Joe Colantonio: [00:17:09] How often do you run these tests? And is it on every check-in? Is it like every, every quarter, like how often? 

Sandeep Dinesh: [00:17:16] Well, the company that I'm working is very small and we are we want to really push automation to the core and like we want to shift as much as possible to the left, shift left is that really the really mean business there. So, of course, functional tests are run almost every day. These are part of the sort of no release test where we have sort of, you know, I mean, even before our product actually goes out to the market, we want to make sure that, you know, we do performance tests every cycle. But then the ideal candidate for performance test would be like more or less like a staging environment pre-prod, we really are sure. But of course, when you write smart code, we want to make sure that we can make sure that it runs on maybe underdeveloped branch, too. So that's the strategy we are currently taking. But ideally, it should be on a staging environment pre-prod. 

Joe Colantonio: [00:18:04] So are there any lessons learned? Like maybe you started the project and then after you like, I should've done this differently, or maybe we should have, I wish I knew this before I started this particular project?

Sandeep Dinesh: [00:18:13] That is actually sort of interesting because when, I started my career as a performance test engineer, almost like way back in 2004, I was just doing LoadRunner. And like at that time when my team asked me to do, I could it didn't really make much sense. You know, how critical some of the steps which we have or things like that. OK, so at that time, back in the day, I was doing server performance tests, but out here when I did the app performance, I forgot all that. Of course, we are all humans. We, I mean, most of the time I was doing development work and automation that's why, of course, I forgot some of the performance concepts. So I was doing scenarios one by one and most of the time I was just noticing that the app was, the performance of the app was really going bad. And I was like really worried. Well, that's, that can't be true. Then obviously I understood that each of the scenarios are sort of different. We want to make sure that they are independent and we want to give the best chance for the app every time we are doing the test. So that is a lesson which I learned basically the next time what I did, I make sure that, you know, the system has all the hardware capability. Maybe it could be through rebooting, reinstalling the app, making sure that the connectivity is perfect, all those things. So just to make sure that, you know, the performance data which you collect are really valid. Otherwise, if I just took this data that they probably would panic, oh, come on, it can't be that bad. So it is sort of a nice experience and probably, you know, it is good to learn that early rather than, you know, view all this data, publish it to the web and they get the feel of the product is really bad. So we want to make sure that we are doing the right things at the right time.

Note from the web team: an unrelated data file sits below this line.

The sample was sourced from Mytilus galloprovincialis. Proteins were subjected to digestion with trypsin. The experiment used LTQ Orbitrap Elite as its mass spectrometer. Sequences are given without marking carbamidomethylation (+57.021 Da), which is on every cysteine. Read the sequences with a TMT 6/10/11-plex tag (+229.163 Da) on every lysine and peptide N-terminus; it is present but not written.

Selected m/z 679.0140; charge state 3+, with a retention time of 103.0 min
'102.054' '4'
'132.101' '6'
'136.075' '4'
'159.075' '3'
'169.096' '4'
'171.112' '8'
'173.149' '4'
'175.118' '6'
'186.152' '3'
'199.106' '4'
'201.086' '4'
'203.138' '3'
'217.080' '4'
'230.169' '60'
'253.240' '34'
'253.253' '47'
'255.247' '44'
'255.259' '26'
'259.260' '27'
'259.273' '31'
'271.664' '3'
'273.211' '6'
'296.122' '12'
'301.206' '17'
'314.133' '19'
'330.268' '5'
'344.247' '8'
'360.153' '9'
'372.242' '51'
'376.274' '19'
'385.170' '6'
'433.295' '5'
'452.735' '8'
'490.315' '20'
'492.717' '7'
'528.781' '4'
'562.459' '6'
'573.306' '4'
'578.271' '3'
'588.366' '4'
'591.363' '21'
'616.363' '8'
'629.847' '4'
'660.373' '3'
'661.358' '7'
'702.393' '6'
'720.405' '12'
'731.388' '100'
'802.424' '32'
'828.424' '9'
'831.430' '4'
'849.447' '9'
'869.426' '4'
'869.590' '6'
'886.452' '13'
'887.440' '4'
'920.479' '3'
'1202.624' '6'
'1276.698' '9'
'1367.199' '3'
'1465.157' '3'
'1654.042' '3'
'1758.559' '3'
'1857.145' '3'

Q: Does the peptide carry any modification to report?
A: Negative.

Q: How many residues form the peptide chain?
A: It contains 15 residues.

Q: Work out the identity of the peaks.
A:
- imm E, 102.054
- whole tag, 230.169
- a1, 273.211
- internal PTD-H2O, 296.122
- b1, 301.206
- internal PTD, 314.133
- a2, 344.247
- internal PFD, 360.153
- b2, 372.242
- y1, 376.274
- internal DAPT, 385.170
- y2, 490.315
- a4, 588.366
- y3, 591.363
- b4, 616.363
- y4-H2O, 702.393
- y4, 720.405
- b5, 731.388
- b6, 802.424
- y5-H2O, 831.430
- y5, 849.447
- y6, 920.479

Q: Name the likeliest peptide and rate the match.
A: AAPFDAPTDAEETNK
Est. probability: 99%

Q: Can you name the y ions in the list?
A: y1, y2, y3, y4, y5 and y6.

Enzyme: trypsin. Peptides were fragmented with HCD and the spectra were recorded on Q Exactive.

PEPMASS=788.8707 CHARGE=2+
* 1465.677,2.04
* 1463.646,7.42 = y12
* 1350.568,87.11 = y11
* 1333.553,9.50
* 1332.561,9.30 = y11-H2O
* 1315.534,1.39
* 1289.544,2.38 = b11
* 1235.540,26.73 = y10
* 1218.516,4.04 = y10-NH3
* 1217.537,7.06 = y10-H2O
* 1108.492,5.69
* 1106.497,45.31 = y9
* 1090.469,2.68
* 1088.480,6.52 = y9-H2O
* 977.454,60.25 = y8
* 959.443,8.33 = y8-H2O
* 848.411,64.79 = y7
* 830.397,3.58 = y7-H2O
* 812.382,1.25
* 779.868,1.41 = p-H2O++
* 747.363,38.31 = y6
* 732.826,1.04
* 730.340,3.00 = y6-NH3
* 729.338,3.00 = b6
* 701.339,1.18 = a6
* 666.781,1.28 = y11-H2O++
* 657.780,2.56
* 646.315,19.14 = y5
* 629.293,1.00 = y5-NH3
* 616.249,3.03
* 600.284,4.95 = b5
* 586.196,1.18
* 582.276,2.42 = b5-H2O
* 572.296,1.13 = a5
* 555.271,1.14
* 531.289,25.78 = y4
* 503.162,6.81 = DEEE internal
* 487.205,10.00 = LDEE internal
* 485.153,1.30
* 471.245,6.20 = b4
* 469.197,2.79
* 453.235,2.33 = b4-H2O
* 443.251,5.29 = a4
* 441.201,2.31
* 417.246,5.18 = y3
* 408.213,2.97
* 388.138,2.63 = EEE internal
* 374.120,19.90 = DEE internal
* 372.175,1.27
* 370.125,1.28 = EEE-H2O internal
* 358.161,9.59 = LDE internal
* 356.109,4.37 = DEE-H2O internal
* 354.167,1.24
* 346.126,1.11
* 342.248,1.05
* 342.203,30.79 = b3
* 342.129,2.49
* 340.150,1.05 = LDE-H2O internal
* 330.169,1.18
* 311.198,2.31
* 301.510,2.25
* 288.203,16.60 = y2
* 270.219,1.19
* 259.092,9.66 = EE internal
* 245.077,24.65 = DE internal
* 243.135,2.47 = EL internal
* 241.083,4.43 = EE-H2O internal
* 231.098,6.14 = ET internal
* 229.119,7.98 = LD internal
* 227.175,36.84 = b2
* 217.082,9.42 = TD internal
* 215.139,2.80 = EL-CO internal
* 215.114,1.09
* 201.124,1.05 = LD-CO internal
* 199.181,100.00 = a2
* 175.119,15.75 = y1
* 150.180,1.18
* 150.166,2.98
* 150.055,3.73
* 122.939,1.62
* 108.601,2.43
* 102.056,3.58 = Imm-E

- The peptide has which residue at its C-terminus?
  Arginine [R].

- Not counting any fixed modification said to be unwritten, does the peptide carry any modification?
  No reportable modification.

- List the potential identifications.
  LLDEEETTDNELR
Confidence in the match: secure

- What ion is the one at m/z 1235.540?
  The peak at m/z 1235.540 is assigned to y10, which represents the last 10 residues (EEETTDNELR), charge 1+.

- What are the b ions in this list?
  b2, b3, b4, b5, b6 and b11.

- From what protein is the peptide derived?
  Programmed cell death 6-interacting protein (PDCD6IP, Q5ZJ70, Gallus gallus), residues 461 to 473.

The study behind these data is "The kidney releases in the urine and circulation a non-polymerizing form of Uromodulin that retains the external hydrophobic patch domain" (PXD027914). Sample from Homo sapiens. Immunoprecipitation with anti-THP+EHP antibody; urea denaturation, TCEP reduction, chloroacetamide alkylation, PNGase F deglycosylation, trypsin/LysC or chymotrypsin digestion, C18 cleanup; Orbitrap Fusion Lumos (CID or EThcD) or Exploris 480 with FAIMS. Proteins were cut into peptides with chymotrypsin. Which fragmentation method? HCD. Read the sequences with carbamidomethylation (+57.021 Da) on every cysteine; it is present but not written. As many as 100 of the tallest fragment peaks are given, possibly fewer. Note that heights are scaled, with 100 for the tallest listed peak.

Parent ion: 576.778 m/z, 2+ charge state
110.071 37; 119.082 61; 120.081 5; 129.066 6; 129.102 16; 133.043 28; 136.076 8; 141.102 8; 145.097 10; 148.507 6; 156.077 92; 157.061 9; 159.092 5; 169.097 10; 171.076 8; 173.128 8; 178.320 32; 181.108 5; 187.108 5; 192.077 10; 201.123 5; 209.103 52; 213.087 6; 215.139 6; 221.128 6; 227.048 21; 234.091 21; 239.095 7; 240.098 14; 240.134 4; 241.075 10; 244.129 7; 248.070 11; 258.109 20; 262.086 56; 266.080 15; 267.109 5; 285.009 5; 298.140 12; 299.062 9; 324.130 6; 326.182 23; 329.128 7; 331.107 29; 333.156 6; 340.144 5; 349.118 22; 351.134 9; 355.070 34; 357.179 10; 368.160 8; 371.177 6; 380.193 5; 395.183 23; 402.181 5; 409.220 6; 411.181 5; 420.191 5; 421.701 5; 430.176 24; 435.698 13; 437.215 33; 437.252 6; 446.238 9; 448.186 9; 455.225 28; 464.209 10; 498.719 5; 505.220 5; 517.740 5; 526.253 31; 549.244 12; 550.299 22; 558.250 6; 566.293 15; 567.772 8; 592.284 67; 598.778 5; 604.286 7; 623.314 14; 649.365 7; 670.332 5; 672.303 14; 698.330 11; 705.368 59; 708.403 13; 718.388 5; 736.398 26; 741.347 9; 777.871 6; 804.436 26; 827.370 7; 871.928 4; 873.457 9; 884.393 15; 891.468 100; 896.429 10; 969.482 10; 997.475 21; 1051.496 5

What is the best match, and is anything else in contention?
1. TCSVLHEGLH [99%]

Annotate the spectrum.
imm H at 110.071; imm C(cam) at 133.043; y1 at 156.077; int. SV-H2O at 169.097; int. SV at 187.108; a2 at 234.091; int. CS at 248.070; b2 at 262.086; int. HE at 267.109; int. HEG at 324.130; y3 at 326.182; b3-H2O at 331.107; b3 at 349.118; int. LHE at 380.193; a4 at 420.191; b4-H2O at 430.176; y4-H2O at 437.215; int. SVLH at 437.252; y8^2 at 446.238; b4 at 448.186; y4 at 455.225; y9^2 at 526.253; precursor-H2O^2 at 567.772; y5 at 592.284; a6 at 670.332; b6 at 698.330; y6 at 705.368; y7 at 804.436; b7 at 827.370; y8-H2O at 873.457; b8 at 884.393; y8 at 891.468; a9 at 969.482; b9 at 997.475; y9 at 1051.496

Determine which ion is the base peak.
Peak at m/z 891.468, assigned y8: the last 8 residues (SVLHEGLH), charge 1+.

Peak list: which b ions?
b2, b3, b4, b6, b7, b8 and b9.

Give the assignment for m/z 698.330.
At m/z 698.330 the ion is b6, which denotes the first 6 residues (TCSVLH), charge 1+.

Joe Colantonio: [00:19:49] Absolutely. So I guess another thing, I come from a similar background, I did mostly performance testing earlier in my career, but back then it was putting a load on a server. So you had multiple users and that was the performance, how well it did under load. When you do mobile testing, do you ever do concurrent users or is it always a one-user type of performance test?